Indeed, persons of the most different views agree in praising the wonderful wisdom of these first revisers of our Common Prayer Book; and, at the time, it was unhesitatingly affirmed to have been done "by aid of the Holy Ghost;" without Whom so blessed a work could not have been accomplished. There seems, then, to have been good hope that all the Romanist Laity would have continued to conform to it, inasmuch as in the Upper House only four of the Laity protested against it. [Strype, ib. p. 86.]

This hope, however, of retaining the Romanist Laity within our Communion, was soon dissipated. The feelings of the Church do not appear to have been altered. When some Bishops had been induced, by the representations of Calvin and the rest, to open the question about the "words used at the giving of the elements, and the different manner of administering the holy sacrament," the lower House of Convocation, to whom the matter was proposed, put off the question until the succeeding session, nor does it appear that they ever acceded to the plan. [Heylyn, p. 107.]

The objections came entirely from without. When this, our genuine English Liturgy, was framed, one foreign reformer only, of any note, (P. Martyr) had arrived in England; à Lasco, whose influence was subsequently most pernicious, and Bucer, came not until the Liturgy was completed. But the kindness wherewith England has made itself the refuge of the oppressed, was in this case also abused. Immediately after the completion of the Liturgy, we find the poor Archbishop unhappily surrounded by foreigners, who had in their own countries rejected Episcopacy, some, the doctrines of the Sacraments also, and left their own countries because they went beyond the foreign reformation. Others were generally unsound.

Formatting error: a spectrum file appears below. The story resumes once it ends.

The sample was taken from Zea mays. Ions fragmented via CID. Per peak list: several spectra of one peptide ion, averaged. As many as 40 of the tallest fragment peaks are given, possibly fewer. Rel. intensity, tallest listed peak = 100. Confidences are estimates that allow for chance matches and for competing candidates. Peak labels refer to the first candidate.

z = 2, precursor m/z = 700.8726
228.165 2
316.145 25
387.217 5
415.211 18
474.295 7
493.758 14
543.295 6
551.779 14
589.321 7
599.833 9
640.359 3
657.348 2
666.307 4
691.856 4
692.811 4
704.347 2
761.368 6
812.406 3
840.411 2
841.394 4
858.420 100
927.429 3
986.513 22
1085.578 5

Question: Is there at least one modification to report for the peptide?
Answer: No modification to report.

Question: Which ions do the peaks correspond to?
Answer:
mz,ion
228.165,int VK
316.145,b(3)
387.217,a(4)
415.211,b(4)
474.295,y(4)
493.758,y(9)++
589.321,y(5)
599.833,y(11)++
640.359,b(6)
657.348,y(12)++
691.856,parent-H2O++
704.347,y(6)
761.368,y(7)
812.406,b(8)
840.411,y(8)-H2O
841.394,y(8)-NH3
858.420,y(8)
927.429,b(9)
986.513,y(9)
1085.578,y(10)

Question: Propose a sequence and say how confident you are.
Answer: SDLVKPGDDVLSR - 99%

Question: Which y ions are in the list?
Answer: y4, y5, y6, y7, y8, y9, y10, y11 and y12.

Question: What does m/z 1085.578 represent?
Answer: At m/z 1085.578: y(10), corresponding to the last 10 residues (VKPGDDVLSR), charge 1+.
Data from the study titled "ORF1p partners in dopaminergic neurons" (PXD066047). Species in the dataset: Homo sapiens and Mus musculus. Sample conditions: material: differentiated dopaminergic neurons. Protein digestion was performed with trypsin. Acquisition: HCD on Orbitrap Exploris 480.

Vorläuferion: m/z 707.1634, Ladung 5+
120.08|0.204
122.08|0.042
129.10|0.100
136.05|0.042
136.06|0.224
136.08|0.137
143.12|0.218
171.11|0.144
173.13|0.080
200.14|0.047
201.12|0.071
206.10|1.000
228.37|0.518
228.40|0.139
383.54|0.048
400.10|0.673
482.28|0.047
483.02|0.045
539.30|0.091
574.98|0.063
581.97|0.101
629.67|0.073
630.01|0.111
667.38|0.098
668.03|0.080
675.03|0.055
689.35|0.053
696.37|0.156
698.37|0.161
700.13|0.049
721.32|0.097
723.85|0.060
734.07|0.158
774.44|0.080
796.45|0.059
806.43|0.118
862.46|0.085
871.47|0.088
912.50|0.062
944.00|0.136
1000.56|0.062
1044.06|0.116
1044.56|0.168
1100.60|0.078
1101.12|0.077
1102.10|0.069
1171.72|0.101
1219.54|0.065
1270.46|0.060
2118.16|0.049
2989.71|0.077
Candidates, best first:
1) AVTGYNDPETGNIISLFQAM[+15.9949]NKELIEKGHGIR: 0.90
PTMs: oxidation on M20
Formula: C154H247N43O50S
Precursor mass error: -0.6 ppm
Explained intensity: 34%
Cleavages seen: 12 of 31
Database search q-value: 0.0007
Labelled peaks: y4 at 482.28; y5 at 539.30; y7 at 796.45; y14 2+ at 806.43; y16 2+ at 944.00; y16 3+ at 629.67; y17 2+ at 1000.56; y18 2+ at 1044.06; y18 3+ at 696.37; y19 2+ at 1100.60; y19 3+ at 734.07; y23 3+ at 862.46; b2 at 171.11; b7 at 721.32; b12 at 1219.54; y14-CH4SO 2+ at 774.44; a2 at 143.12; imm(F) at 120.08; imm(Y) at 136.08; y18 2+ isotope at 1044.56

Of these, the highly-gifted B. Ochinus died an apostate to a low Socinianism; a Lasco, a Polish emigrant nobleman, carried even further than their author, the anti-sacramental doctrines of Calvin3. [See Scriptural views of Holy Baptism (Tracts) Note M. p. 245 seq. The following account is from Strype, principally his "Cranmer," b. 2, c. 22.] Yet he was highly trusted by Cranmer, was, although a Preacher only, invested with a sort of Episcopal authority over the several congregations of foreigners, Germans, Italians, and French, and perhaps Spanish, settled in or near London; and so much wealth was, out of a dissolved Church, settled upon him, that he was enabled to become a patron to all foreigners who should resort thither. [He had become a preacher to a Protestant congregation at Embden, Strype, 1. c.] His having fled from his own country, his position in London, reputation for learning, and strictness of life, gave him considerable influence; and in those unsettled days, the existence of a regular form of doctrine, worship, and government different from that of the Church, was calculated in unstable minds to produce a like desire of novelty. A Lasco himself was of an active, meddling temper; he took upon himself to interfere in the question of episcopal habits, (which was indeed a question between the spirit of the English Church and Geneva,) and from the Arians in his own country also, ultimately from Geneva, had brought in the custom of sitting at the Holy Eucharist, and the antipathy to the scriptural and primitive name of "Altar." [It is characteristic that Peter Martyr, although he accepted a Canonry in our Church, boasts that he never would wear the surplice. Epist. ej. ap. Heylyn, p. 92.]